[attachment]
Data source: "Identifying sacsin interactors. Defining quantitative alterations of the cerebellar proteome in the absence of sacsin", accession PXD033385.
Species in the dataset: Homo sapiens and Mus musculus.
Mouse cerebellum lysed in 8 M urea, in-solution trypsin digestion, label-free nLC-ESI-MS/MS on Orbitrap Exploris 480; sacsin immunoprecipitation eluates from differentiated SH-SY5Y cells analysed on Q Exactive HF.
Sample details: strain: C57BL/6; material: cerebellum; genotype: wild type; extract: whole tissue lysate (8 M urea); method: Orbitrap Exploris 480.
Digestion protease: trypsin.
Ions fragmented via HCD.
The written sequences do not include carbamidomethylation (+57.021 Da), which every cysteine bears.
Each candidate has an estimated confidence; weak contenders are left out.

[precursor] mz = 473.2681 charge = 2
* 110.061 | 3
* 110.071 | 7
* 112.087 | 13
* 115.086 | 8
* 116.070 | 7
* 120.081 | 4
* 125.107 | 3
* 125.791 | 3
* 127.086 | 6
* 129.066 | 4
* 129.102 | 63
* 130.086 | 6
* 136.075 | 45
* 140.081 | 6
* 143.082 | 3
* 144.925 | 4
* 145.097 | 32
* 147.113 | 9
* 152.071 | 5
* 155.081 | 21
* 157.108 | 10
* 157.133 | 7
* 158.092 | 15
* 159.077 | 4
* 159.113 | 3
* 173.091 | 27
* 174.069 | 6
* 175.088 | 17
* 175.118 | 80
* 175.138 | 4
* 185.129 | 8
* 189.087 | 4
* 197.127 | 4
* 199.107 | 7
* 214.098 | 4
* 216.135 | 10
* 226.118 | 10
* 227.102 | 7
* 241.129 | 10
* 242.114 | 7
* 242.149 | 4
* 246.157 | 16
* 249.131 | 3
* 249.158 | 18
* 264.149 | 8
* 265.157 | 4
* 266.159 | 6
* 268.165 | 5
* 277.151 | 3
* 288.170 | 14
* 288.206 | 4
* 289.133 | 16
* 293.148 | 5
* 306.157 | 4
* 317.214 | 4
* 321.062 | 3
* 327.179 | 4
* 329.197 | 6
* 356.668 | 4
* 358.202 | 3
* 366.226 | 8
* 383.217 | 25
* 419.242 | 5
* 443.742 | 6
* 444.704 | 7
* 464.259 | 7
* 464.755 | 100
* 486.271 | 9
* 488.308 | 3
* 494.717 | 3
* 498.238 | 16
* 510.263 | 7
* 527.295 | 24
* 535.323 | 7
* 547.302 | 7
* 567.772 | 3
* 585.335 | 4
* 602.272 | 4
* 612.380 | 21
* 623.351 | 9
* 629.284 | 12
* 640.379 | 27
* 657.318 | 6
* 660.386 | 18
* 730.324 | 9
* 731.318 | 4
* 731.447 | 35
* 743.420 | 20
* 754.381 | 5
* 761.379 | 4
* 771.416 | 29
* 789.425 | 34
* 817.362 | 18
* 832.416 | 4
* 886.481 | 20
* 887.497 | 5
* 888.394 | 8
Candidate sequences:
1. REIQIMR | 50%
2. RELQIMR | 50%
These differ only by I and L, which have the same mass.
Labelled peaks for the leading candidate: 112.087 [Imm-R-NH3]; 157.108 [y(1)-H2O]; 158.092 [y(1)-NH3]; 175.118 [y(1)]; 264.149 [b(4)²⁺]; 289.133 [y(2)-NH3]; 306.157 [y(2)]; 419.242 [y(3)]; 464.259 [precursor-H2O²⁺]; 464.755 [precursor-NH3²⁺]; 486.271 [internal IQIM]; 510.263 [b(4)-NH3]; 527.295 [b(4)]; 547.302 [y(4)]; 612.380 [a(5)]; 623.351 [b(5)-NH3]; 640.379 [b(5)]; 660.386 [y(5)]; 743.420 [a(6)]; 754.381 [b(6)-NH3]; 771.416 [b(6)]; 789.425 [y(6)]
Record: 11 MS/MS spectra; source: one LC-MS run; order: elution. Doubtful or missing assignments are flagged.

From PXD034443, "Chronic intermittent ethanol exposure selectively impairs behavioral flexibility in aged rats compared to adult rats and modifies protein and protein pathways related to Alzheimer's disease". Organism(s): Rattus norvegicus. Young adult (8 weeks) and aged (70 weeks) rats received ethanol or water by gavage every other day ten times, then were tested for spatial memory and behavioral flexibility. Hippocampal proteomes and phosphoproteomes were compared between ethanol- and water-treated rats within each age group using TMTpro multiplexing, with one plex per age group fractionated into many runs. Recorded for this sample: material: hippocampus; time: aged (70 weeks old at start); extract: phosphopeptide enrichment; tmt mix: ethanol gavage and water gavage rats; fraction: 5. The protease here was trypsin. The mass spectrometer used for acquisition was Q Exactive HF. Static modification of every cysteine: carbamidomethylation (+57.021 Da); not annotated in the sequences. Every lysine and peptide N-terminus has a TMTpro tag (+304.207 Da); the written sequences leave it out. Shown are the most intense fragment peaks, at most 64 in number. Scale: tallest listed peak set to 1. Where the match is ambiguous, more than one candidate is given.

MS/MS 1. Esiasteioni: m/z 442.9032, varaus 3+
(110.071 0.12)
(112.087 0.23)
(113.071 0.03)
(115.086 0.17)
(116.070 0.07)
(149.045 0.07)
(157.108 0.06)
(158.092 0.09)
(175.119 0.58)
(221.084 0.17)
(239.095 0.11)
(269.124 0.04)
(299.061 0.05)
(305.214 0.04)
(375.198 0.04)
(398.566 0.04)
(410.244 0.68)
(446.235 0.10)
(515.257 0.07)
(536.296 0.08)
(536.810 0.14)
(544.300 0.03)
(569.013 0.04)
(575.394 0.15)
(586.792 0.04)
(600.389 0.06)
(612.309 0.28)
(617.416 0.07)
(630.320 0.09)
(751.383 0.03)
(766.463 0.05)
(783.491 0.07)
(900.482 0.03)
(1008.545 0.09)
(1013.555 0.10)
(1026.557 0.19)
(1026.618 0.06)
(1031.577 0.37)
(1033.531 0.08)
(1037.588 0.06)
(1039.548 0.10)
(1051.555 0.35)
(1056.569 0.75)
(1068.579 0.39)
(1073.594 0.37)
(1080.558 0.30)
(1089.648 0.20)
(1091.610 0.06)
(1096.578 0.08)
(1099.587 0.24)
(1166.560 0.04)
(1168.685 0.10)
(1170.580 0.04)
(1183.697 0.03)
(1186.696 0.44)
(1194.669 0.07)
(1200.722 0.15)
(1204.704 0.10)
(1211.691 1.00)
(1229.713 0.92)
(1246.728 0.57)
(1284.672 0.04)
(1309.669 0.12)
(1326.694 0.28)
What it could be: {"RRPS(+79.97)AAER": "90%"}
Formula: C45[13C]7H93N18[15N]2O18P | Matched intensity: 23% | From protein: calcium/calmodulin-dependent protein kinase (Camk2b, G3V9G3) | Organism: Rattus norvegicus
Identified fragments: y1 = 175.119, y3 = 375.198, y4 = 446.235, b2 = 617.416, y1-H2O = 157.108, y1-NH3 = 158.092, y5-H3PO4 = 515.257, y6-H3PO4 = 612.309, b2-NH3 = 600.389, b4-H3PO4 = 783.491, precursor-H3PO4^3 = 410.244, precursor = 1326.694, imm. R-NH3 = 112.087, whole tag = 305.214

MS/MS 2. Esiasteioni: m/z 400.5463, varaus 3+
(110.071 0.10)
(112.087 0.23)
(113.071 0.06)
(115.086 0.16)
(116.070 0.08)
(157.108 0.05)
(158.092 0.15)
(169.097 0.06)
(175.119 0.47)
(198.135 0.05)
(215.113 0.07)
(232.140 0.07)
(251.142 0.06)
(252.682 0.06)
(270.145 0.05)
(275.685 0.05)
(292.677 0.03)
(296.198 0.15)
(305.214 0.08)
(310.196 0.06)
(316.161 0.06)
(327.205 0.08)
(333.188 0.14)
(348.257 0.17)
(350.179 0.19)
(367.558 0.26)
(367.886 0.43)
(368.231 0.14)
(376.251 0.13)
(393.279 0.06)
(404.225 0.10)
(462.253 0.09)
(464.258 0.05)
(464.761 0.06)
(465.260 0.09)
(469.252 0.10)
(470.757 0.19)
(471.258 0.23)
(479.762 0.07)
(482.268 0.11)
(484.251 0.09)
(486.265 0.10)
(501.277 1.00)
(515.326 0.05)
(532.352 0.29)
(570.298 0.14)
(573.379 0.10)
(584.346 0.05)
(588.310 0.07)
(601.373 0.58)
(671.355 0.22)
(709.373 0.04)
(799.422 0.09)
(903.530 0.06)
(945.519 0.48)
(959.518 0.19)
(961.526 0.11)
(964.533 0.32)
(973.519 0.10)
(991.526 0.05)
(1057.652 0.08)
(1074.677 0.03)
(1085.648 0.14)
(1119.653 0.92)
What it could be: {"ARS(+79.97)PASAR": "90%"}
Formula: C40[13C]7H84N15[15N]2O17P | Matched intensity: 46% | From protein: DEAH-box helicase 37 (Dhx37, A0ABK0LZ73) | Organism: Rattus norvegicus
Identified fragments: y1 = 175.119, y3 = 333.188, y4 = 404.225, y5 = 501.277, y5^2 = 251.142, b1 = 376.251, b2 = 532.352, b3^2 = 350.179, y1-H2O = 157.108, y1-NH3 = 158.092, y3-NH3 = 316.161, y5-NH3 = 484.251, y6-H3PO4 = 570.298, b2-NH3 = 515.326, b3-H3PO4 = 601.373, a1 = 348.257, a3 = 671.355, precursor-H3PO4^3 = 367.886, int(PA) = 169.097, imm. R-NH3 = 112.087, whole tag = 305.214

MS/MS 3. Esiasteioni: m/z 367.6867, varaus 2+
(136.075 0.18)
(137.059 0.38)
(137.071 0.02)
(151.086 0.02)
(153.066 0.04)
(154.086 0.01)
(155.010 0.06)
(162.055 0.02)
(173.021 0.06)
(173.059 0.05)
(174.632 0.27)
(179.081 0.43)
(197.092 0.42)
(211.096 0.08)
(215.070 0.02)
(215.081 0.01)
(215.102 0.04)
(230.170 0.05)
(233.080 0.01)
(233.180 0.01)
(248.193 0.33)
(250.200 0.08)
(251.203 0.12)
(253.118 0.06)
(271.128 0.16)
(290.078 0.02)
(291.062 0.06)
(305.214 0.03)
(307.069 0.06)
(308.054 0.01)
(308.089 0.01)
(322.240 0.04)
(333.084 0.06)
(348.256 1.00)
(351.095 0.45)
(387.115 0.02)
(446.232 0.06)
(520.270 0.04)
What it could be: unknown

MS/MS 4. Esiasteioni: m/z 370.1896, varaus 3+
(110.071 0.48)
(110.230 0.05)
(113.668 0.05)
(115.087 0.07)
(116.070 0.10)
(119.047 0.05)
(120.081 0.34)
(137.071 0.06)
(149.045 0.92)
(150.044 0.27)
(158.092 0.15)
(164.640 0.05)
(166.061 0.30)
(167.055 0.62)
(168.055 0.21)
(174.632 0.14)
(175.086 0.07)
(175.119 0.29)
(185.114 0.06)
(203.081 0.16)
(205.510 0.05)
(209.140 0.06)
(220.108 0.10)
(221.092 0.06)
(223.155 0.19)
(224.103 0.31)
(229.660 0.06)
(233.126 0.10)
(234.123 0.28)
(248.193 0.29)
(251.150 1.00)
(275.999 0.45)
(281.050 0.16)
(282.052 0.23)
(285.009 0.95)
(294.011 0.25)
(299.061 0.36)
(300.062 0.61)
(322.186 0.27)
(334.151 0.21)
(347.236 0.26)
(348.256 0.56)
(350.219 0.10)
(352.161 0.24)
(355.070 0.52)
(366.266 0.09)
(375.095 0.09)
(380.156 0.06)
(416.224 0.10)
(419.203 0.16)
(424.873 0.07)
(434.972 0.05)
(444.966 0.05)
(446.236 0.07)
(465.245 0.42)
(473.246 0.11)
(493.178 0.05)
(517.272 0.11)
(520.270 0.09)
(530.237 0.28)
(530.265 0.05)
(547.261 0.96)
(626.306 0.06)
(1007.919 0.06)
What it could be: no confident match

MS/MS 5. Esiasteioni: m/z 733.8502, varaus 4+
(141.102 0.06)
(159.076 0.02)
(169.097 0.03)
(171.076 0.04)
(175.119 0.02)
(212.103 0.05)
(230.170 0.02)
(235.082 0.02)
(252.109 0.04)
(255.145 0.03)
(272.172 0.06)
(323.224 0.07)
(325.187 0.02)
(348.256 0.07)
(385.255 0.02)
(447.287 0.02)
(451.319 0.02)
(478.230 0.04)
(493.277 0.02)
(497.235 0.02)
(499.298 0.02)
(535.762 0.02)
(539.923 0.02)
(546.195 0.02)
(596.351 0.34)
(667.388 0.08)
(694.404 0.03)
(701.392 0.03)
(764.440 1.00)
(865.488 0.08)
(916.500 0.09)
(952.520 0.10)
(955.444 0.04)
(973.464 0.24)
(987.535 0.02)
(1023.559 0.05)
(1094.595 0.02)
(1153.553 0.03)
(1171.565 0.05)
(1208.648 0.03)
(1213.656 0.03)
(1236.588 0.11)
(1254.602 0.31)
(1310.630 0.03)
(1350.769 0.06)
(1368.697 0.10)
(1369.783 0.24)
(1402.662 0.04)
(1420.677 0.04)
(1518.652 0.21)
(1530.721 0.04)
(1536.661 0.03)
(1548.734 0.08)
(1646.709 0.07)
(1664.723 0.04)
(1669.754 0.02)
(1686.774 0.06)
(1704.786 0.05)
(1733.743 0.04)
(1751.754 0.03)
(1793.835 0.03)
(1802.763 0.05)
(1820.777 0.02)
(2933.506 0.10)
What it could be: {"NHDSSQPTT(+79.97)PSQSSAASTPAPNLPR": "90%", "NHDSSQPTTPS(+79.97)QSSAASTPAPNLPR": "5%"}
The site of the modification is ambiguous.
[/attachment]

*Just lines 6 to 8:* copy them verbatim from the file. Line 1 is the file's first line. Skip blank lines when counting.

Ions fragmented via HCD.
The written sequences do not include carbamidomethylation (+57.021 Da), which every cysteine bears.
Each candidate has an estimated confidence; weak contenders are left out.